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Strengthen the Evidence for Maternal and Child Health Programs

New: MCHbest strategies database for sample ESMs

Evidence Tools
MCHbest. NPM 15: Continuous and Adequate Insurance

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Strategy. Premium Assistance

Approach. Support the development of a premium assistance program for low-income working families.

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Overview. Premium assistance programs are an example of a strategy states can use to ensure children and youth with special health care needs (CYSHCN) have adequate insurance coverage. In premium assistance programs, an agency pays all or part of a family or child’s health insurance premium. These programs are often implemented for low-income working families who cannot afford the expense of family coverage under an employer-sponsored plan. Premium assistance programs have grown in popularity with the advent of the Children’s Health Insurance Program (CHIP), in part as a strategy to ensure that low-income families do not drop their employer-sponsored coverage in order to obtain less costly CHIP coverage for their children, and also to help support families to keep working.1

Evidence. Expert Opinion/Field Generated. The Catalyst Center/National Center for Health Insurance and Financing for Children and Youth with Special Health Care Needs (CYSHCN) has identified this strategy as an innovative strategy. Read more in theirĀ practice report.

Target Audience. State/Systems.

Outcome. Percent of children, ages 0 through 17, who are continuously and adequately insured. For detailed outcomes related to each study supporting this strategy, click on the peer-reviewed evidence link above and read the "Intervention Results" for each study.

Examples from the Field. Access descriptions of ESMs across all states/jurisdictions that use this strategy directly or intervention components that align with this strategy. You can use these ESMs to see how other Title V agencies are addressing the NPM.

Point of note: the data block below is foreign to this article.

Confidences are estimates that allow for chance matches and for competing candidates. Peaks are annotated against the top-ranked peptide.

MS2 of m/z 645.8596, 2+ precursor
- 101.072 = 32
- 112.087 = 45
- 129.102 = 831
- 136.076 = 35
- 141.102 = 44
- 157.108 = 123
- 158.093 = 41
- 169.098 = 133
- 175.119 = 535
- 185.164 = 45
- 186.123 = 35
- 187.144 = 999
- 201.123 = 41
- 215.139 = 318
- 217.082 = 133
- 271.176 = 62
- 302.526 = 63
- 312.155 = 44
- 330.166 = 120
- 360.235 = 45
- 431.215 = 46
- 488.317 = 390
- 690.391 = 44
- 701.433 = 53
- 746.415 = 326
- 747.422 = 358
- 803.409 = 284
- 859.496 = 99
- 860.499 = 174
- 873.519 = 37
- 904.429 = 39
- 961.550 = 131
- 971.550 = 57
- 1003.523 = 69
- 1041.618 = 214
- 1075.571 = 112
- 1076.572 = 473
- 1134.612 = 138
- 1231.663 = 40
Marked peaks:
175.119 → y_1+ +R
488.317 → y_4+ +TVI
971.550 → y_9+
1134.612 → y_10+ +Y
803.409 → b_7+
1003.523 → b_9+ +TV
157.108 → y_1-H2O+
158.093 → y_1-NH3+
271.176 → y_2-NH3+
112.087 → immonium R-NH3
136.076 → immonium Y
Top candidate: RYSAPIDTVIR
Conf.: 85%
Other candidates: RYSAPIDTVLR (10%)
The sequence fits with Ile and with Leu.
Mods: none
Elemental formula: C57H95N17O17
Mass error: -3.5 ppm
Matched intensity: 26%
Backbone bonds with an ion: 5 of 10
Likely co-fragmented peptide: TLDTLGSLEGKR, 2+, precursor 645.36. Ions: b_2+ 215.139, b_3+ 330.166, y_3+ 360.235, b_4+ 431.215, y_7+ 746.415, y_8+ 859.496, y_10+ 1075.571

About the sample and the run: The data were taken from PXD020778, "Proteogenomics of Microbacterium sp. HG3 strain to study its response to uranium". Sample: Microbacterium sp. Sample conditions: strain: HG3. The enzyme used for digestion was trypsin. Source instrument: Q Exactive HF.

Sample ESMs. Using the approach “Support the development of a premium assistance program for low-income working families,” here are sample ESMs you can use as a model for your own measures using the Results-Based Accountability framework (for suggestions on how to develop programs to support this strategy, see The Role of Title V in Adapting Strategies):

Quadrant 1:
Measuring Quantity of Effort
("What/how much did we do?")

  • Number of uninsured low-income working families who are working with Title V to secure coverage.

Quadrant 2:
Measuring Quality of Effort
("How well did we do it?")

  • Percent of uninsured low-income working families who are working with Title V to secure coverage.

Quadrant 3:
Measuring Quantity of Effect
("Is anyone better off?")

  • Number of low-income working families who receive assistance from the state with insurance premium as a result of Title V activities.

Quadrant 4:
Measuring Quality of Effect
("How are they better off?")

  • Percent of low-income working families who receive assistance from the state with insurance premium as a result of Title V activities.

Notes. ESMs become stronger as they move from measuring quantity to measuring quality (moving from Quadrants 1 and 3, respectively, to Quadrants 2 and 4) and from measuring effort to measuring effect (moving from Quadrants 1 and 2, respectively, to Quadrants 3 and 4):

Learn More. Read how to create stronger ESMs and how to measure ESM impact more meaningfully through Results-Based Accountability.


Reference:

1 Catalyst Center/National Center for Health Insurance and Financing for Children and Youth with Special Health Care Needs. Premium Assistance Financing Strategy.

This project is supported by the Health Resources and Services Administration (HRSA) of the U.S. Department of Health and Human Services (HHS) under grant number U02MC31613, MCH Advanced Education Policy, $3.5 M. This information or content and conclusions are those of the author and should not be construed as the official position or policy of, nor should any endorsements be inferred by HRSA, HHS or the U.S. Government.